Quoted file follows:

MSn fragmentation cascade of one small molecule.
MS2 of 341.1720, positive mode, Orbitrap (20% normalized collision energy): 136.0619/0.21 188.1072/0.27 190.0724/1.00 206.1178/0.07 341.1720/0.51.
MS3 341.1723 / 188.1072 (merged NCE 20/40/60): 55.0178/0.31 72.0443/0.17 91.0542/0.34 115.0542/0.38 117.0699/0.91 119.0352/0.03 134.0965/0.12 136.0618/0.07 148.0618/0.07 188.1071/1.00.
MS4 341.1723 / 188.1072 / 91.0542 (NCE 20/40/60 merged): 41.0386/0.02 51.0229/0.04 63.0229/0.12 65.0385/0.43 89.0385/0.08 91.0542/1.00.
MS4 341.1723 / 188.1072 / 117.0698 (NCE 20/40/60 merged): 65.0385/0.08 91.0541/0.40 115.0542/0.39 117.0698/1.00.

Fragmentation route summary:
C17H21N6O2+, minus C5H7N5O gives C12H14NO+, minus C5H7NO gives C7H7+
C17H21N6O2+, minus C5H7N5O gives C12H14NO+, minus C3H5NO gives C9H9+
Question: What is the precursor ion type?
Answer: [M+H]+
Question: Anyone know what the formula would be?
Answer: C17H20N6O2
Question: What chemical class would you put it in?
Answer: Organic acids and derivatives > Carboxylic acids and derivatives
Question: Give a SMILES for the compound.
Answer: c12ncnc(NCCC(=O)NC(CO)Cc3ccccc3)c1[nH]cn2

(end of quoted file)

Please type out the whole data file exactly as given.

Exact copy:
MSn fragmentation cascade of one small molecule.
MS2 of 341.1720, positive mode, Orbitrap (20% normalized collision energy): 136.0619/0.21 188.1072/0.27 190.0724/1.00 206.1178/0.07 341.1720/0.51.
MS3 341.1723 / 188.1072 (merged NCE 20/40/60): 55.0178/0.31 72.0443/0.17 91.0542/0.34 115.0542/0.38 117.0699/0.91 119.0352/0.03 134.0965/0.12 136.0618/0.07 148.0618/0.07 188.1071/1.00.
MS4 341.1723 / 188.1072 / 91.0542 (NCE 20/40/60 merged): 41.0386/0.02 51.0229/0.04 63.0229/0.12 65.0385/0.43 89.0385/0.08 91.0542/1.00.
MS4 341.1723 / 188.1072 / 117.0698 (NCE 20/40/60 merged): 65.0385/0.08 91.0541/0.40 115.0542/0.39 117.0698/1.00.

Fragmentation route summary:
C17H21N6O2+, minus C5H7N5O gives C12H14NO+, minus C5H7NO gives C7H7+
C17H21N6O2+, minus C5H7N5O gives C12H14NO+, minus C3H5NO gives C9H9+
Question: What is the precursor ion type?
Answer: [M+H]+
Question: Anyone know what the formula would be?
Answer: C17H20N6O2
Question: What chemical class would you put it in?
Answer: Organic acids and derivatives > Carboxylic acids and derivatives
Question: Give a SMILES for the compound.
Answer: c12ncnc(NCCC(=O)NC(CO)Cc3ccccc3)c1[nH]cn2